Scott Balson's trip to South Africa -
6th September 2006 - Pilgrim's Rest

Perth : Johannesburg : Pretoria : Pietersburg : Pilgrim's Rest : Ladysmith : Champagne Castle : Estcourt : Durban : Ixopo
Kokstad : Port Elizabeth : Plettenburg Bay : Cape Town : Victoria West : Griquatown : Mafikeng : Johannesburg : Perth

6th September - on the road to Pilgrim's Rest - 7th September - Pilgrim's Rest

I left Pietersburg quite early in the morning setting off to the east into a rising sun. The main road to Tzaneen was blanketed on either side by sprawling shanty towns that covered a parched and brown earth scattered with aloes and a few small trees (image right). Most of the trees had been cut for firewood. The road for over 30km was like an ant's net - crawling with Africans. It would not be an area I would drive along after dusk. They say that  large percentage of black Zimbabweans have settled in these parts - escaping the despotic reign of Robert Mugabe.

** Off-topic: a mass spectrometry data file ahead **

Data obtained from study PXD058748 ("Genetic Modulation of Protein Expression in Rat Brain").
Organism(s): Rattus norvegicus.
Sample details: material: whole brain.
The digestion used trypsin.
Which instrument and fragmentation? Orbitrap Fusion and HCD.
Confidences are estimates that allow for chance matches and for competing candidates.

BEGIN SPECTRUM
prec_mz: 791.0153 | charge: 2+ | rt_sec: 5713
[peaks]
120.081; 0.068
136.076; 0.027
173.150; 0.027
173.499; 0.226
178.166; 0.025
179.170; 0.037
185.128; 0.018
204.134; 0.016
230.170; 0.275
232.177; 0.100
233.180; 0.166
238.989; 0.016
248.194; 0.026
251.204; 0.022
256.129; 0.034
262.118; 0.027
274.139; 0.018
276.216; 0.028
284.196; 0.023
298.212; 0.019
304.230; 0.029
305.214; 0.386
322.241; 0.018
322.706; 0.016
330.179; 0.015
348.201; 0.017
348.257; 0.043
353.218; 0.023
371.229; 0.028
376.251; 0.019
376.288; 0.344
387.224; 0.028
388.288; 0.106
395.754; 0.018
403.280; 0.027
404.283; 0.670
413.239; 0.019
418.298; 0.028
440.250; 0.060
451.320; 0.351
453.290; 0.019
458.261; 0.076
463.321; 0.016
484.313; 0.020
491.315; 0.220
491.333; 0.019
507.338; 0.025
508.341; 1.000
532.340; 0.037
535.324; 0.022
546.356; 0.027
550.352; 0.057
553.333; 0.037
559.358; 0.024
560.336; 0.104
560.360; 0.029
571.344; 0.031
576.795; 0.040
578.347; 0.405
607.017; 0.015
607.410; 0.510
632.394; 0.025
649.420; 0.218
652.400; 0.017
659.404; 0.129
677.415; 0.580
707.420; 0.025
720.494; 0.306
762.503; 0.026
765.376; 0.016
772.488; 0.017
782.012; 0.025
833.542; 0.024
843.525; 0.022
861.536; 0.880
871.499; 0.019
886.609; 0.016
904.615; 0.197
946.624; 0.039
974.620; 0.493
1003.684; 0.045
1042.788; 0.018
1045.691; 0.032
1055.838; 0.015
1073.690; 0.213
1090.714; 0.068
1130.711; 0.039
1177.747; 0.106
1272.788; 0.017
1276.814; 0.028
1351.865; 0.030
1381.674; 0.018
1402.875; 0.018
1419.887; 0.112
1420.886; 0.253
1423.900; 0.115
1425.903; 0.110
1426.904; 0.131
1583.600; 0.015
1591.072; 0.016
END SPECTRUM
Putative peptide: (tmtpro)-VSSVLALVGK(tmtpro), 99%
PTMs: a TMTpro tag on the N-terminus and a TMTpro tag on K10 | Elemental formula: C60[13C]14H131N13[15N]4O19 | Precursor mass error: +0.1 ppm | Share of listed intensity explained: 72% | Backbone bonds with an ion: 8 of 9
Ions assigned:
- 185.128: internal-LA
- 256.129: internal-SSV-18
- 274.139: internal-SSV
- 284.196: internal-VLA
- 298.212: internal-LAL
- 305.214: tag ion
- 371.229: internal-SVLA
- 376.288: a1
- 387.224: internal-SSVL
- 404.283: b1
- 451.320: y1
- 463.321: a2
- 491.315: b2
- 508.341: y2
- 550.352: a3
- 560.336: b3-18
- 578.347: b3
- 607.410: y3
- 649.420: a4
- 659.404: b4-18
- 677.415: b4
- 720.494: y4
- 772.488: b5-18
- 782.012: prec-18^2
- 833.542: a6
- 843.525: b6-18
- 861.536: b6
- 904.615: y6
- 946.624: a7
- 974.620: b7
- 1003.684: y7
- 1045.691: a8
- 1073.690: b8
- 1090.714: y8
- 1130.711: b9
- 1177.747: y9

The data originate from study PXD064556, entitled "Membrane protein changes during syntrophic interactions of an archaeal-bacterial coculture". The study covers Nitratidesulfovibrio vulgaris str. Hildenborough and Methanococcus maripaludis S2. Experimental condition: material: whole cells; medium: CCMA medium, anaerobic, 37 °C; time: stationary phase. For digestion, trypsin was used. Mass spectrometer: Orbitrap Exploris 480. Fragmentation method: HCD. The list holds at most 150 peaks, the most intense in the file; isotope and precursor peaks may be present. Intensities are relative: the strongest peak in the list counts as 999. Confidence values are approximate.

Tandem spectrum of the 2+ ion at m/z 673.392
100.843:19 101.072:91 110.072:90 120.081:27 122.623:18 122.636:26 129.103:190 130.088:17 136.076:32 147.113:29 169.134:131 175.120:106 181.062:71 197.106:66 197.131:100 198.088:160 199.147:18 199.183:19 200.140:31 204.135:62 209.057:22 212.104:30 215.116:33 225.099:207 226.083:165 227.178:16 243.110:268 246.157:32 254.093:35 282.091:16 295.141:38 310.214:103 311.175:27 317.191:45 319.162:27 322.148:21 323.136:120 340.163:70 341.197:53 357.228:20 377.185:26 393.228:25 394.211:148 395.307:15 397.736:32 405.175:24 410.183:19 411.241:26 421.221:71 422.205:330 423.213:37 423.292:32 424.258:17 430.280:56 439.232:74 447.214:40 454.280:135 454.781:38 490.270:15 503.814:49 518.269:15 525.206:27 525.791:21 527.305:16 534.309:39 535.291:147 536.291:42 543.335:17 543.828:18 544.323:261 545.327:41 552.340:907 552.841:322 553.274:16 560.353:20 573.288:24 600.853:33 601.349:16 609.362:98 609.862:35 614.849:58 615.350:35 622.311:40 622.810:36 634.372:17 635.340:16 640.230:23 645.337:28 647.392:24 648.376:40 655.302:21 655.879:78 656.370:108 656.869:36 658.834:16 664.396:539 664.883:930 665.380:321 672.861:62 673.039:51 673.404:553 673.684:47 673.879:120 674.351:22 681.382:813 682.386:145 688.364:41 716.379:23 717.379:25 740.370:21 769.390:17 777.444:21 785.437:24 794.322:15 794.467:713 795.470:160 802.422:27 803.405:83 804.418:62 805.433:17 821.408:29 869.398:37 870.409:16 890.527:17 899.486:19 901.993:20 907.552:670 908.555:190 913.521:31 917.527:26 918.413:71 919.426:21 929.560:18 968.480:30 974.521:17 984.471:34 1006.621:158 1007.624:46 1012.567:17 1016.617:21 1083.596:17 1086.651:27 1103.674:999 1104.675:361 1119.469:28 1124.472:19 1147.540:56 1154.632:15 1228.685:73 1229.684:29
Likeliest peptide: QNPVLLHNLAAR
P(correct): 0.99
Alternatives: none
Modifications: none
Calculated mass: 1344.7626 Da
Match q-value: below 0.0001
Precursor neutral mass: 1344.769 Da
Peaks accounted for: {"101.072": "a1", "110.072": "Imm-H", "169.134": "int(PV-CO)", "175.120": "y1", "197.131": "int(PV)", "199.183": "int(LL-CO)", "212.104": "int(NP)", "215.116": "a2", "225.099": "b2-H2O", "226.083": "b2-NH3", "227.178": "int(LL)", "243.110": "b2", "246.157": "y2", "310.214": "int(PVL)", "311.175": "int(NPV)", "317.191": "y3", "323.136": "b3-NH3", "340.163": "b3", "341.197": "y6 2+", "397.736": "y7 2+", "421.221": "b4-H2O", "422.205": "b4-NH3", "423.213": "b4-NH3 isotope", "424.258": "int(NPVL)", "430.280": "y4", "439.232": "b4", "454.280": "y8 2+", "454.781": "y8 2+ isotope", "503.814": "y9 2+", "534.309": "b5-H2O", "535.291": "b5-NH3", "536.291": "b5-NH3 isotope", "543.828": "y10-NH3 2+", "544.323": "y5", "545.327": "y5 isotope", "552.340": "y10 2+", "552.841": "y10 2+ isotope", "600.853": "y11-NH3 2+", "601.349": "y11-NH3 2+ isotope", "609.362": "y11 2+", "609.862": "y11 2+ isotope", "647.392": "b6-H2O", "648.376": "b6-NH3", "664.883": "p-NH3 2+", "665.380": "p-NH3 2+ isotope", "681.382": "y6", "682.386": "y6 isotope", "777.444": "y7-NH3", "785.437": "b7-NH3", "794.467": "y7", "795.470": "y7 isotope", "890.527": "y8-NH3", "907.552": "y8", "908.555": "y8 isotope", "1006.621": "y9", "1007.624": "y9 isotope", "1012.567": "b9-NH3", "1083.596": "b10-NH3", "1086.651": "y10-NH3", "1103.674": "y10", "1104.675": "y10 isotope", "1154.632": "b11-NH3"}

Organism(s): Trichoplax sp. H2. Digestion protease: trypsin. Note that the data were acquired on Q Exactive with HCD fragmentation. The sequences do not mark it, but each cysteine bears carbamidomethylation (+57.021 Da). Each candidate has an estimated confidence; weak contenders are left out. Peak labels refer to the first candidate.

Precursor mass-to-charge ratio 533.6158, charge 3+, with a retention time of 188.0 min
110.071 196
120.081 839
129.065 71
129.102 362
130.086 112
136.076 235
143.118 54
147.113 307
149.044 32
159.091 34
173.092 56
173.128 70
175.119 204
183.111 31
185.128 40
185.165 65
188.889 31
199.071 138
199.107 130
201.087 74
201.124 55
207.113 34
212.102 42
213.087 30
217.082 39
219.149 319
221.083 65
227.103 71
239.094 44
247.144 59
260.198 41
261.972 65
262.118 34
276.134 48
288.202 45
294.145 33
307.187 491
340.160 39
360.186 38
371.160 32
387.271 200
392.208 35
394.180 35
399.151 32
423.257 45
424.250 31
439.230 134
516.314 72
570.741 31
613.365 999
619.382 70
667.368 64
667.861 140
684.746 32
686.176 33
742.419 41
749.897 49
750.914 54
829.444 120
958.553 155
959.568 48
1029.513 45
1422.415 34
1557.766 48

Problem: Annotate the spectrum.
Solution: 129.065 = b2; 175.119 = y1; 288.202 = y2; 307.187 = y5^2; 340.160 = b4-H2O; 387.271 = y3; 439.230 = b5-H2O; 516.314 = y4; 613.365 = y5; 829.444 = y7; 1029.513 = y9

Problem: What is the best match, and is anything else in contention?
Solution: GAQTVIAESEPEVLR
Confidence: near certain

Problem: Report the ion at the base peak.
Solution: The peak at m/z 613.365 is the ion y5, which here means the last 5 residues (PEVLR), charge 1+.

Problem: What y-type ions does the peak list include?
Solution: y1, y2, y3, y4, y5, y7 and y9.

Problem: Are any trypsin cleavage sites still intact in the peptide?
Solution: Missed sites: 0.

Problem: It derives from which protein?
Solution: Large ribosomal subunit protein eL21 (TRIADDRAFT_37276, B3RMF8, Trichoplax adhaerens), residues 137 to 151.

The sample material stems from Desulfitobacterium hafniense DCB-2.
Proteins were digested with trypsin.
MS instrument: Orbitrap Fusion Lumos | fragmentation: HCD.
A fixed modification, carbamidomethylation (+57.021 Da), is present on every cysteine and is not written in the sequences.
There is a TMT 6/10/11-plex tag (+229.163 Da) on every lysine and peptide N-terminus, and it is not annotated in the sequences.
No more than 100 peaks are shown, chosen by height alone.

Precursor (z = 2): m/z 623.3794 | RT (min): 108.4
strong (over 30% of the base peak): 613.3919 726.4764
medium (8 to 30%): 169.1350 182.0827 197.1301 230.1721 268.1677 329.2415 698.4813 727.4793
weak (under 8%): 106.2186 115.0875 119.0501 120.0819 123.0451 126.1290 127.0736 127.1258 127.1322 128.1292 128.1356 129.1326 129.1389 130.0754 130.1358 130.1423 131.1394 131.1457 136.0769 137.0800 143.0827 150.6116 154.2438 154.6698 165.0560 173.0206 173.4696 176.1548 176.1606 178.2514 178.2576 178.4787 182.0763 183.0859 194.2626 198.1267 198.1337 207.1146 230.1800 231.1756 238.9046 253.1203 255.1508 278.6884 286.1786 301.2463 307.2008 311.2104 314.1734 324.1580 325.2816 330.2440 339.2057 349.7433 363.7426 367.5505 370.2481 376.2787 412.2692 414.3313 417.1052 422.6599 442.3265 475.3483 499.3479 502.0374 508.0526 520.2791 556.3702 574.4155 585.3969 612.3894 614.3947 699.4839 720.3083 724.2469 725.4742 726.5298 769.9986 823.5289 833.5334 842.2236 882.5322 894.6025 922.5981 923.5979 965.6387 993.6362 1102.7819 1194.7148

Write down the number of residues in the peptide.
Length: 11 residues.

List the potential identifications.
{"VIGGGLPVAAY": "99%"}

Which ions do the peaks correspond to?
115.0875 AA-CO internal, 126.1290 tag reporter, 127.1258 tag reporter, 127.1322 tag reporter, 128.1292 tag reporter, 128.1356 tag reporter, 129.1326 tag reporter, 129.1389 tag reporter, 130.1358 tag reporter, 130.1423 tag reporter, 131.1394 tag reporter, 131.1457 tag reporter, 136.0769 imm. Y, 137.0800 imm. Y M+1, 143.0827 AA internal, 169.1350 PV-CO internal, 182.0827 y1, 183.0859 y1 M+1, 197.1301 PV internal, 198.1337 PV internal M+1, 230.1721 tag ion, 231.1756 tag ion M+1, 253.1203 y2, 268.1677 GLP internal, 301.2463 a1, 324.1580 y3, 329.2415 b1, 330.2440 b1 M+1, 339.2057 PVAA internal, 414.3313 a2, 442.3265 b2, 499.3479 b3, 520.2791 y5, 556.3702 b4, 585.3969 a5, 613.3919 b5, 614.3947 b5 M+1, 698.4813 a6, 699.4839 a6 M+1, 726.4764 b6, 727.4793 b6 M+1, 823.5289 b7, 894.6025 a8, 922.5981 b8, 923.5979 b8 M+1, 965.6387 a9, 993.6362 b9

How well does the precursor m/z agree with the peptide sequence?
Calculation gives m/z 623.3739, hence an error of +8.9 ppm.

When I drove over a high range the whole environment changed. There was hill after hill of pine forests and the native locations melted away to be replaced by upmarket tourist lodges with scenic views.

The winding road to the small town of Tzaneen took me to my first destination - the Tzaneen dam - which was a bit of an anti-climax. A white settlement near the dam brought home to me the paranoia of the whites in this area. The road to the dam was blocked by a security gate where an armed white policeman and several security guards patrolled the streets of what was an obviously upmarket white suburb.

As I drove up to the wall I noticed that the entire area had been secured by high steel fences topped by live electrical wires - not a happy place for the birds to land.  

October 2008

Hello Scott